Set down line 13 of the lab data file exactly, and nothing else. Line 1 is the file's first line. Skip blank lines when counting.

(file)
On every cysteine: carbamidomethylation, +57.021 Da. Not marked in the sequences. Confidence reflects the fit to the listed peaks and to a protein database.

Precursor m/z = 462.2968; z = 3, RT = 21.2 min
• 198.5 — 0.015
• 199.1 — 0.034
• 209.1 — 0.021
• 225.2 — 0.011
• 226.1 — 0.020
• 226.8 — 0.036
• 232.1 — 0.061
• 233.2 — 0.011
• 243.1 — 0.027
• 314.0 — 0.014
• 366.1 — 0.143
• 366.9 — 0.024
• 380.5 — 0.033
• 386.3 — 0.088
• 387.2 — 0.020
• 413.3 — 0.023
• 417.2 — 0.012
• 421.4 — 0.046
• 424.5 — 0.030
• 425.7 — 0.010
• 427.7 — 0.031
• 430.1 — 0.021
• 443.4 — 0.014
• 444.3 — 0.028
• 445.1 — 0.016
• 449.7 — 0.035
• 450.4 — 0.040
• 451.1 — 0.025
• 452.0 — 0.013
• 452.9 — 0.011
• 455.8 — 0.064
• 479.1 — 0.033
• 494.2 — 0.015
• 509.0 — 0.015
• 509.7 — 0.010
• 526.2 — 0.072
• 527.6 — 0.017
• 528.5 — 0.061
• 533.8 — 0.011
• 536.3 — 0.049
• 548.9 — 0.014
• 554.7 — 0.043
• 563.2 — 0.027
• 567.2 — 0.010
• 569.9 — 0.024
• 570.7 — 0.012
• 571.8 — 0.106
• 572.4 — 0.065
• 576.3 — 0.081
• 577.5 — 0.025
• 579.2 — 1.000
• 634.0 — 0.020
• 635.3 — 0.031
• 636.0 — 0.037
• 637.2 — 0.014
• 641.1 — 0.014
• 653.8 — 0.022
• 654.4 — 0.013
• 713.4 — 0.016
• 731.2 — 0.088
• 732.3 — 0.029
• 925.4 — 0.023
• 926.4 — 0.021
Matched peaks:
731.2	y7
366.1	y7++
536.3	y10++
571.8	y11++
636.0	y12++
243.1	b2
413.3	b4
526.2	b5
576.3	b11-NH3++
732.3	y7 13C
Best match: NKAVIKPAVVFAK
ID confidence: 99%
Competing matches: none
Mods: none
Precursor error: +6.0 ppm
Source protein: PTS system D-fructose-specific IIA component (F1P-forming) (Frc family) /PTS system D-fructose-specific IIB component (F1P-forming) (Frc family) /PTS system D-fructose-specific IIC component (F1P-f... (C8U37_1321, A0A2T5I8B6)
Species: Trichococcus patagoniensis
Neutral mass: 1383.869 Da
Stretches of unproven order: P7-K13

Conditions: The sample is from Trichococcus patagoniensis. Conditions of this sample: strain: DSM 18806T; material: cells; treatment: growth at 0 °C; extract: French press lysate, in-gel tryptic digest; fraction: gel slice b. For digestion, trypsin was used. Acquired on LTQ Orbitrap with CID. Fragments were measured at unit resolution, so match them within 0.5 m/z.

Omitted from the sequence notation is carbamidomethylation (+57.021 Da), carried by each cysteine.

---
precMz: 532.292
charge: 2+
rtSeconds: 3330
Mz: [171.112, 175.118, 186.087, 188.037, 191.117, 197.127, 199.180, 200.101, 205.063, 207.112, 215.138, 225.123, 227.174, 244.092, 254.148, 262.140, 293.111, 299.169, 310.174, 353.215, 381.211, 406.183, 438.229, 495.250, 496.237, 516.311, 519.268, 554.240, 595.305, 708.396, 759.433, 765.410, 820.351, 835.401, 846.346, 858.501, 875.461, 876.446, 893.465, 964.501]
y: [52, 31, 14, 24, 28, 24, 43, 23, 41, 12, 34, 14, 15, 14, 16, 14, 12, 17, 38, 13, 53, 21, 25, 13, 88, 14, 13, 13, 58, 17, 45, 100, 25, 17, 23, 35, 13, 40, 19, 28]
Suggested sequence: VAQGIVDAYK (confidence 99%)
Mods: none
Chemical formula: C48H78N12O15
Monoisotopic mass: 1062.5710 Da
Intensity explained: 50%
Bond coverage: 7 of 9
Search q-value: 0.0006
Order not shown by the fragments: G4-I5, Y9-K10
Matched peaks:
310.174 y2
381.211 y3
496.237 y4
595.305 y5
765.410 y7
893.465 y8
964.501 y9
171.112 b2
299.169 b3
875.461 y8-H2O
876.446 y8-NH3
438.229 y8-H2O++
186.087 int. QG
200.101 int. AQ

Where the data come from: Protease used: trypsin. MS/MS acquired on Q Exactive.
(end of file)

• 366.1 — 0.143